How to Avoid Tourist Traps

How to Avoid Tourist Traps

Brasserie LippI have dear friends (French) who think that Brasserie Lipp, Flore and the Les Deux Magots are just neighborhood haunts and for them, they are. But for most of us, these are places swamped with foreigners (us) who want to see Sartre and Simone and care less about the food.

So how do you avoid such tourist traps?  Let’s say you’ve spent 4 hours on your feet at the Louvre, in line at the Eiffel Tower, or climbing up Montmartre and now it’s Miller time; where do you go to eat?  Well, first off, you do not go up and down the street reading the posted menus – come on, what does that tell you in a heavily-trafficked area?  And second, you do not plotz down in the place that has only two seats left on the sidewalk.  You come prepared.

Because, amazingly enough, in every tourist neighborhood there is one shining star that sits unheralded, where the owner does not accost you in the street, that does not scream COME IN, and the lure is not a cheap “Tourist Menu.”  You don’t believe me.  

Well, let’s take Ribouldingue, recently opened by Yves Camdeborde’s ex-second at Le Comptoir – it couldn’t sit in a more touristy place situated as it is between the Quai de Montebello and the Rue de la Hachette – but inside – it’s French folks only.  And not too far away and facing Notre Dame is Le Reminet.  Or on Montmartre, where thousands of eager waiters or owners beckon you – head for La Bonne Table on the Rue des Martyrs – again, an oasis in a sea of dreck.  Or, near the Eiffel Tower, walk a few blocks East to Les Anges.  Even near the Louvre, there is a lovely place in the Marche St Honore, run by Alice Bardot (of the Tours Bardots) called Le Point Bar. But these are just a few examples; if you’re schlepping out to the rosarie in the Bois de Boulogne you’ll find a place; ditto Versailles.  So how do you know?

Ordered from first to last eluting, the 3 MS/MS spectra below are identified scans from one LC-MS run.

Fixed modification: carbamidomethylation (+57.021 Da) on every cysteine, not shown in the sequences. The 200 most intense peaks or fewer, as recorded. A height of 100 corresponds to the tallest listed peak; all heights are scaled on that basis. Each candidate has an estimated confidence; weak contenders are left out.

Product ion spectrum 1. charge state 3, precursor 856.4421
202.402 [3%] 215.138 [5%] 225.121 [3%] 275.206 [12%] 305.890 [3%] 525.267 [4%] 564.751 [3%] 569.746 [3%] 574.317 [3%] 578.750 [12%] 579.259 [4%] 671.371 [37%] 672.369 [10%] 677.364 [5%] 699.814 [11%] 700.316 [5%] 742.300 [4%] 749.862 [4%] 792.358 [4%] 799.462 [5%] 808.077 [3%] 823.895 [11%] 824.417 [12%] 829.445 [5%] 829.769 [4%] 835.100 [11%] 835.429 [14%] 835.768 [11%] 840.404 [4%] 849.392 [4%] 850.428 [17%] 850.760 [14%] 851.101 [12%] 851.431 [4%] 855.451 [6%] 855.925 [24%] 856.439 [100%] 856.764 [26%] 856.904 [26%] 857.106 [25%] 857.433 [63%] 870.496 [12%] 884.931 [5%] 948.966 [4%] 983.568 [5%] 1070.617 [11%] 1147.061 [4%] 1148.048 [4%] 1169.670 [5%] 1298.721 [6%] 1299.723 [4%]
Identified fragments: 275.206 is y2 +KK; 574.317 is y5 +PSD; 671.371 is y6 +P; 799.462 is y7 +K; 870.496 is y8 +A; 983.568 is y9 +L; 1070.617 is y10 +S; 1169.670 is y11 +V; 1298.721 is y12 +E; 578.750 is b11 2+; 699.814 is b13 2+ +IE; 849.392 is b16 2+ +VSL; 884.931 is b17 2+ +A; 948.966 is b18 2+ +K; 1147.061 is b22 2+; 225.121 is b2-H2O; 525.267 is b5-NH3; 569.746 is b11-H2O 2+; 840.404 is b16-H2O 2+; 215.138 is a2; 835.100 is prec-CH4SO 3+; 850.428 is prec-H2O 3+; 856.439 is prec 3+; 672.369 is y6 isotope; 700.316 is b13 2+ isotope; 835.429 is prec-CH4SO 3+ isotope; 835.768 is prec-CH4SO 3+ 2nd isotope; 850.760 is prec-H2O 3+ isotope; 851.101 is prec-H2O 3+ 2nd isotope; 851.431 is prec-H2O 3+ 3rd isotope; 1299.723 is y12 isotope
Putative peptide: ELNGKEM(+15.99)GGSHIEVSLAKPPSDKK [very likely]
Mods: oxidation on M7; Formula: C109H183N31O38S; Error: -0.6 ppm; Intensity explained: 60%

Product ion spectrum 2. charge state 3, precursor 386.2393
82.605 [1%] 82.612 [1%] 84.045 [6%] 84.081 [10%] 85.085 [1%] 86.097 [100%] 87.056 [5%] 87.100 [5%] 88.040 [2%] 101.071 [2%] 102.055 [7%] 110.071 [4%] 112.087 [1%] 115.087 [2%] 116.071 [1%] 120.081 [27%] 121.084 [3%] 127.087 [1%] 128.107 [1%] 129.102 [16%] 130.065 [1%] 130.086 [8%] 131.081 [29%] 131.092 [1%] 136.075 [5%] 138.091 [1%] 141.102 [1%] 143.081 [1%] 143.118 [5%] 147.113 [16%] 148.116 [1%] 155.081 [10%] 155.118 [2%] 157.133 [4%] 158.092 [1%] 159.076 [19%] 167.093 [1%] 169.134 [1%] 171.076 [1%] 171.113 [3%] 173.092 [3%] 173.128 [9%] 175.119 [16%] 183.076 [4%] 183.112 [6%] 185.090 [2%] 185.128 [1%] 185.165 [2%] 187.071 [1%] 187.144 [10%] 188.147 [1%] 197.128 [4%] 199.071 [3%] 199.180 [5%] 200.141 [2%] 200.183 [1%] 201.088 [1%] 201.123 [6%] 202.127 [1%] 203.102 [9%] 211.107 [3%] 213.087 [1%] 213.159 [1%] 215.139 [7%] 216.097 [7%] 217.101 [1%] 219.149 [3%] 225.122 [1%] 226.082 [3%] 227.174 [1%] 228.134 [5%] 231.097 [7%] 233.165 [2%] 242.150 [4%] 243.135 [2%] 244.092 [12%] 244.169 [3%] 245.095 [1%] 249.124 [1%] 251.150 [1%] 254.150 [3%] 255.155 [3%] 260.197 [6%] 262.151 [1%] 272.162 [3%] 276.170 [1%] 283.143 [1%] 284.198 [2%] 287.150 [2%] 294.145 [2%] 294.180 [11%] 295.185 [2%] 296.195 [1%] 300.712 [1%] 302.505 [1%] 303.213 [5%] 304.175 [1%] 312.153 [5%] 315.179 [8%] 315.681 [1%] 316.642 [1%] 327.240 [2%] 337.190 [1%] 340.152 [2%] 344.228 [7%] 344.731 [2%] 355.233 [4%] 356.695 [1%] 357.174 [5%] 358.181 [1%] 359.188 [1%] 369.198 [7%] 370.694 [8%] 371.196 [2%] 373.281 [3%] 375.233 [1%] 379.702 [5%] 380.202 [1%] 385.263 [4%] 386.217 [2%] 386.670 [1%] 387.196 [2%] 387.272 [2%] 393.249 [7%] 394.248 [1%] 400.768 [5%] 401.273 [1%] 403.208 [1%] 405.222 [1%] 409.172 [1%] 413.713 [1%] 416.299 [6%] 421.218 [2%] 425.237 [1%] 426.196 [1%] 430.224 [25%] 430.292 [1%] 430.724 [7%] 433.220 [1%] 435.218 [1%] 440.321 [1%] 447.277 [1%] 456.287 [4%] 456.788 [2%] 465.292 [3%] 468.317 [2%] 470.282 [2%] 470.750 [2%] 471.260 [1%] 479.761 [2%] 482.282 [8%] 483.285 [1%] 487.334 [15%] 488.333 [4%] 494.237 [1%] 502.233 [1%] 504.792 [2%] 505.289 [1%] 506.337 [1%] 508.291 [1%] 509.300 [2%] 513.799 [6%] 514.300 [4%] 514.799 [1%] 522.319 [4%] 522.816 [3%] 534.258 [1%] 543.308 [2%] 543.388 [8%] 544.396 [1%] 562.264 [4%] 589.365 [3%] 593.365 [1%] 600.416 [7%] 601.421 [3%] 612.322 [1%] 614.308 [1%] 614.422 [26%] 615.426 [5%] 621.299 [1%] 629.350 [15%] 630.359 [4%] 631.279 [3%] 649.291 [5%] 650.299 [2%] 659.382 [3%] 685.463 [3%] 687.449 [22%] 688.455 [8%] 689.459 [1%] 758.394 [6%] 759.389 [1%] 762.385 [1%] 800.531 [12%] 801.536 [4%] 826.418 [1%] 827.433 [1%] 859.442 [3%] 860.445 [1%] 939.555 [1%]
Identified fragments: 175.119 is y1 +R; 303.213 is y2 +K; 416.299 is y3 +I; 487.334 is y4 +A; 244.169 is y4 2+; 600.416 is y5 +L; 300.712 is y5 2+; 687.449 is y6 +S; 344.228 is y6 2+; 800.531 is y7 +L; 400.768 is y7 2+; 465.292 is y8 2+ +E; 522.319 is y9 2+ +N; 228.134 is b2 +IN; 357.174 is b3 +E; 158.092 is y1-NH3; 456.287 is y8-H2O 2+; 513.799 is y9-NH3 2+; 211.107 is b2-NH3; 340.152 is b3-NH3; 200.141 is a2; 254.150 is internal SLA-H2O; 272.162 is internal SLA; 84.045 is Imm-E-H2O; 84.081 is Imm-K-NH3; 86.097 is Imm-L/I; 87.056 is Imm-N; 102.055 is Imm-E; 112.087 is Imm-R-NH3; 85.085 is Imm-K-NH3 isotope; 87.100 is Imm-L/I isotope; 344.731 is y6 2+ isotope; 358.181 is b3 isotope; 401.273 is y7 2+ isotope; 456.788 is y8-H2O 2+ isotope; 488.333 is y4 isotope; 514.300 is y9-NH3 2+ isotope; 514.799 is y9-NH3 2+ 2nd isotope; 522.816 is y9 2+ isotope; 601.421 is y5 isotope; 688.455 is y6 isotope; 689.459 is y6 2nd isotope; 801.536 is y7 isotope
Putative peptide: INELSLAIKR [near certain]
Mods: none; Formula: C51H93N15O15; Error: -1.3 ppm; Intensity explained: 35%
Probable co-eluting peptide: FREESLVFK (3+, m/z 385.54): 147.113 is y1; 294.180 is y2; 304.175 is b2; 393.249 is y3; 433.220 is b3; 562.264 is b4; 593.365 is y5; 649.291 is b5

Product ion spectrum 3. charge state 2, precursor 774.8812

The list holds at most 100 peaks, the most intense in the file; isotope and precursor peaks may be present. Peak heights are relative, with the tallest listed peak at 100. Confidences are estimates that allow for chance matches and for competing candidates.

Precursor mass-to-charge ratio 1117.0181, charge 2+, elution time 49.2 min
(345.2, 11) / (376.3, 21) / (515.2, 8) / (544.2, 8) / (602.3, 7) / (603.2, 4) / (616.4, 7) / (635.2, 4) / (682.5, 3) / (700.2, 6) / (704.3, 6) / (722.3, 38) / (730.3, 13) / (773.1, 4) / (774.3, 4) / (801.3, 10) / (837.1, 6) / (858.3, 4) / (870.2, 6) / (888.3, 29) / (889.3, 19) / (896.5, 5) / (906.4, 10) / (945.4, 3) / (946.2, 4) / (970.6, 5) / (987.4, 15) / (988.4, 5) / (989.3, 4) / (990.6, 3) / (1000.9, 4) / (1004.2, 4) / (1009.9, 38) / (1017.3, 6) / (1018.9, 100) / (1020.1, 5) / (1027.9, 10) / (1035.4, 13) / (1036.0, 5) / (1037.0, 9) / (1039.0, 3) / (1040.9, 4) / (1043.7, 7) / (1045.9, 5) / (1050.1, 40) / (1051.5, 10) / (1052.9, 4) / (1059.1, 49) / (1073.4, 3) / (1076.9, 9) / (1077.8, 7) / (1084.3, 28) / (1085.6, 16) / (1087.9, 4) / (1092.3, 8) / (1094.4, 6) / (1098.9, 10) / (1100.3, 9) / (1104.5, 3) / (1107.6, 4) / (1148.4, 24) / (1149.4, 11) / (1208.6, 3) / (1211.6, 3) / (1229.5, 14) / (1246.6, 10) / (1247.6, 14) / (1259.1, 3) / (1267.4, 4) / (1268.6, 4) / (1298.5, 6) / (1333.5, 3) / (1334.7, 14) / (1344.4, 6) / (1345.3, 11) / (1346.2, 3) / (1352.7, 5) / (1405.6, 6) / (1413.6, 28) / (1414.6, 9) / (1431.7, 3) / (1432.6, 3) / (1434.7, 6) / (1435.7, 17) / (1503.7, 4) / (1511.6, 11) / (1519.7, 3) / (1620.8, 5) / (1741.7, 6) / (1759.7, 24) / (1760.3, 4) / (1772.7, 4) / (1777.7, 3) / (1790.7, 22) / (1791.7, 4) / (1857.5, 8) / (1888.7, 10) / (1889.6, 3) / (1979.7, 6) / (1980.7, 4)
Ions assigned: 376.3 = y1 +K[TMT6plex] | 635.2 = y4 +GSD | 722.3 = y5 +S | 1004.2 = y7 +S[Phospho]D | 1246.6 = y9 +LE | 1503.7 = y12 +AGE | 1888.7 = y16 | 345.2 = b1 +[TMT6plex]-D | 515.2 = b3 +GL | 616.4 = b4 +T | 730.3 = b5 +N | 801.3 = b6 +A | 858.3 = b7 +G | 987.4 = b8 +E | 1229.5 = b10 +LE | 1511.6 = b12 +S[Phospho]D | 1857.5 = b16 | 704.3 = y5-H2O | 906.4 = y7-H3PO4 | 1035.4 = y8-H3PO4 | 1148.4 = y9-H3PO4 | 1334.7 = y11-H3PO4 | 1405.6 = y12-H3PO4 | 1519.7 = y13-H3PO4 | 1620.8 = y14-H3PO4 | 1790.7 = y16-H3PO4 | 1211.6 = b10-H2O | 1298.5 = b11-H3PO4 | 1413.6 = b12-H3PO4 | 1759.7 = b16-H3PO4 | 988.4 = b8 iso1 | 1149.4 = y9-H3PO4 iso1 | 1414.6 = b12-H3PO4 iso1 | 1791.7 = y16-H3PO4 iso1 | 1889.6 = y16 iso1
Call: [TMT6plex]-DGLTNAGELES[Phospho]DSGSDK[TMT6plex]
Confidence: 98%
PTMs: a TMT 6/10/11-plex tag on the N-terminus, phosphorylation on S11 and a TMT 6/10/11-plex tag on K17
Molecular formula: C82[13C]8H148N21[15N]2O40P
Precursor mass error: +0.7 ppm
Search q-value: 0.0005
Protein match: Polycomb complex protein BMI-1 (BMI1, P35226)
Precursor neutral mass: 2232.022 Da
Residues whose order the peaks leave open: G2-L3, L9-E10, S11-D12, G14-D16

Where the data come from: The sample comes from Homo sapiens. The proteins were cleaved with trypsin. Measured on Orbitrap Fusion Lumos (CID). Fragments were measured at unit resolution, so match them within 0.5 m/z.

(1) You bone up beforehand by reading the food guides not the guidebooks, (2) You have a fallback plan (either a second place nearby or one or two Metro stops away), (3) You look for signs on the menu that tell whether the entrée dishes bear the chef’s signature, e.g. cassoulet facon Chef X, and (4) You never enter when the wines are dirt cheap.  Finally you look at the customers; if they’re all toting cameras, reading guidebooks and filling the place – back off.  You want a place that at 1 PM or 8 PM is nearly empty, because the French won’t even start eating ‘til 1:30 or 9.

That’s it.

My favorite places from among the above:


10, rue St Julien le Pauvre, 5th (Metro: St Michel)


Closed Sat lunch and Sundays

La Bonne Table

94, rue des Martyrs, 9th (Metro: Abbesses)


Open for dinner Monday, Wednesday-Sunday, Saturday and Sunday lunch

Chez les Anges aka Les Anges

54, Boulevard de la tour-Maubourg, 7th (Metro : La tour-Maubourg )

T :

Closed Saturday lunch and Sundays

Le Point Bar

40 place du Marche Saint-Honore, 1st (Metro: Tuileries, Pyramides)

T :

Closed Sunday and Monday

©2006 John A. Talbott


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